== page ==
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Judy Baar Topinka (born January 16, 1944) is the former Illinois State Treasurer, having served from 1995 to 2007, and former chairwoman of the Illinois Republican Party. She was the first woman to become state treasurer, first to be elected to three consecutive terms and the first Republican to hold the post in more than thirty-two years. During her last term, she was the only elected statewide official from the Republican Party, in Illinois. She is also the last Republican to have been elected to a statewide office in Illinois.

In November 2005, Topinka announced her decision to run for Governor of Illinois. In March 2006, she was nominated as the Republican candidate. She is the second woman (after 1994 Democratic nominee Dawn Clark Netsch) and first Republican woman to be nominated for governor of Illinois.

Early years

Topinka was born in the Chicagomarker suburb of Riversidemarker, Illinoismarker, to William and Lillian Baar, the children of Czech and Slovak immigrants. She graduated in 1962 from Ferry Hall School in Lake Forestmarker and entered Northwestern Universitymarker in Evanstonmarker. Topinka received a Bachelor of Science degree in journalism from the university's Medill School. She is an alumna of Alpha Gamma Delta sorority. After leaving Northwestern, Topinka became a reporter for several suburban Chicagomarker newspapers and rose through the ranks to become an editor. On the side, Topinka established her own public relations business, through which she began a career in consulting for various political candidates.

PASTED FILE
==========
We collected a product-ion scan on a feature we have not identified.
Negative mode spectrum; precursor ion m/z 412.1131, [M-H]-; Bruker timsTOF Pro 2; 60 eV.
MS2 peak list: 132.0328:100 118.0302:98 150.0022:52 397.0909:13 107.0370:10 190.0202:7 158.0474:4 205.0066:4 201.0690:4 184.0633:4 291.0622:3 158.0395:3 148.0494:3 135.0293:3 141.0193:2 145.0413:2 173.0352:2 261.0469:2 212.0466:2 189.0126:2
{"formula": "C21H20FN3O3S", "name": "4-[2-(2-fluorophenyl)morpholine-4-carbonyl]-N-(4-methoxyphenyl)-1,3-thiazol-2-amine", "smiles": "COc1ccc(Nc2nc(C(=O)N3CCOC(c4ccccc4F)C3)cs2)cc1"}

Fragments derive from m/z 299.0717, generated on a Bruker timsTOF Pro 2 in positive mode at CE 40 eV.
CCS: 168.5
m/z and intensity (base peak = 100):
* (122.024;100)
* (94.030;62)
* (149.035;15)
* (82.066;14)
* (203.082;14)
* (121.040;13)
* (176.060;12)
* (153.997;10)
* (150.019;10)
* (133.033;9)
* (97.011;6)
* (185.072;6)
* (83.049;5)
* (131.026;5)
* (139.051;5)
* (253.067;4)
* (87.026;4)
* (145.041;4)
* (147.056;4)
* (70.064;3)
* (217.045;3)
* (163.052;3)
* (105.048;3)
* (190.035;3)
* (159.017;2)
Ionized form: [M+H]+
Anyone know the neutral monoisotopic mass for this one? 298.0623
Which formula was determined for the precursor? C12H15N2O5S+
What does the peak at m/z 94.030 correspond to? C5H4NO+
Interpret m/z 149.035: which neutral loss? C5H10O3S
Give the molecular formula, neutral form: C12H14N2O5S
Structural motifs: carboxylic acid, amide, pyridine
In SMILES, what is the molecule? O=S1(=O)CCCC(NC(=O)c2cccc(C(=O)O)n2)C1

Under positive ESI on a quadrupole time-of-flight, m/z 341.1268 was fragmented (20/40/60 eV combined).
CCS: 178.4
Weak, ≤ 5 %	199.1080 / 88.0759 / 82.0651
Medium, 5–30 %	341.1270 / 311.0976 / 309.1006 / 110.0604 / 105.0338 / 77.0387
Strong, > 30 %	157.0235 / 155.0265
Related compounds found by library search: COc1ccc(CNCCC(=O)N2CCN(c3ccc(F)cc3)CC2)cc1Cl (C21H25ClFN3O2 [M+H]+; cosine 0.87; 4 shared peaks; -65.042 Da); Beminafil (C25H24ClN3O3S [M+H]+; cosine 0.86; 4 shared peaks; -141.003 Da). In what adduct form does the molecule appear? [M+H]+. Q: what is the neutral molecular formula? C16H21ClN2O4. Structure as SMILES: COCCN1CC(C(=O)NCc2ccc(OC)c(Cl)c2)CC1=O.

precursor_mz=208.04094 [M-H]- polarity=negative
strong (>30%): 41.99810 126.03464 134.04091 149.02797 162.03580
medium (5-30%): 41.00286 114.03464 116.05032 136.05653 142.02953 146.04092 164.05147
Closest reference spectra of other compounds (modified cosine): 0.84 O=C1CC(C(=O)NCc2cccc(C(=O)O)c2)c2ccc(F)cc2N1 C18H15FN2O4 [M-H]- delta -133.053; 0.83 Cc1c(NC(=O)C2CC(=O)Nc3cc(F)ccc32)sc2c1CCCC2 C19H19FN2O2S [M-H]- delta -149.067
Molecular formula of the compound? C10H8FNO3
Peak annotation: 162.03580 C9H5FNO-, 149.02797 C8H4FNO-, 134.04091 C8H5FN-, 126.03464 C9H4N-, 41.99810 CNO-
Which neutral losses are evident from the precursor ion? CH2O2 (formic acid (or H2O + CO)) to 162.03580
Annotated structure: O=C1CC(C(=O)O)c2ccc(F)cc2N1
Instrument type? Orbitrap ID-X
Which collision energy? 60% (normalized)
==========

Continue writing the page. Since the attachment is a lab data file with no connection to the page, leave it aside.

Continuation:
In 1965, she married Joe Topinka. They had a son, Joe, before divorcing in 1981.

Topinka is a member of the Illinois St. Andrew's Society and attends multiple events throughout the year.

Legislative career

In 1980, Topinka first pursued her own career in politics by running for the Illinois General Assembly. She won a seat in the House of Representatives at which she served two two-year terms. In 1984, she set her sights on the upper house of the Illinois General Assembly and won a seat in the Senate at which she served ten years.

Illinois State Treasurer

In the middle of a term as state senator, Topinka joined the Illinois State Treasurer race in 1994 and won the election. Her popularity grew and she was reelected in 1998 and 2002.

Illinois Republican Party

The year 2002 proved to be one of the most damaging years for the Illinois Republican Party. It suffered immense losses statewide as allegations of corruption emanating from the office of Governor George H. Ryan culminated in federal criminal indictments. The party lost its stronghold over its historical base, the Chicago suburbs. The party lost the governorship to the Democratic Party of Illinois, under Governor Rod Blagojevich, a former member of Congress, from Chicago. To make matters worse, donors withheld funds from the Republican organization and the party was driven into near bankruptcy.

In order to save the state party, Topinka, the only statewide Republican officeholder, was appointed chair that year. Upon assuming the role, Topinka quickly drafted a reorganization plan hoping to fill Republican coffers once again as well as rebuild the party's public image. Topinka's tenure as the head of the Illinois GOP expired in January 2005; her replacement was Andrew McKenna.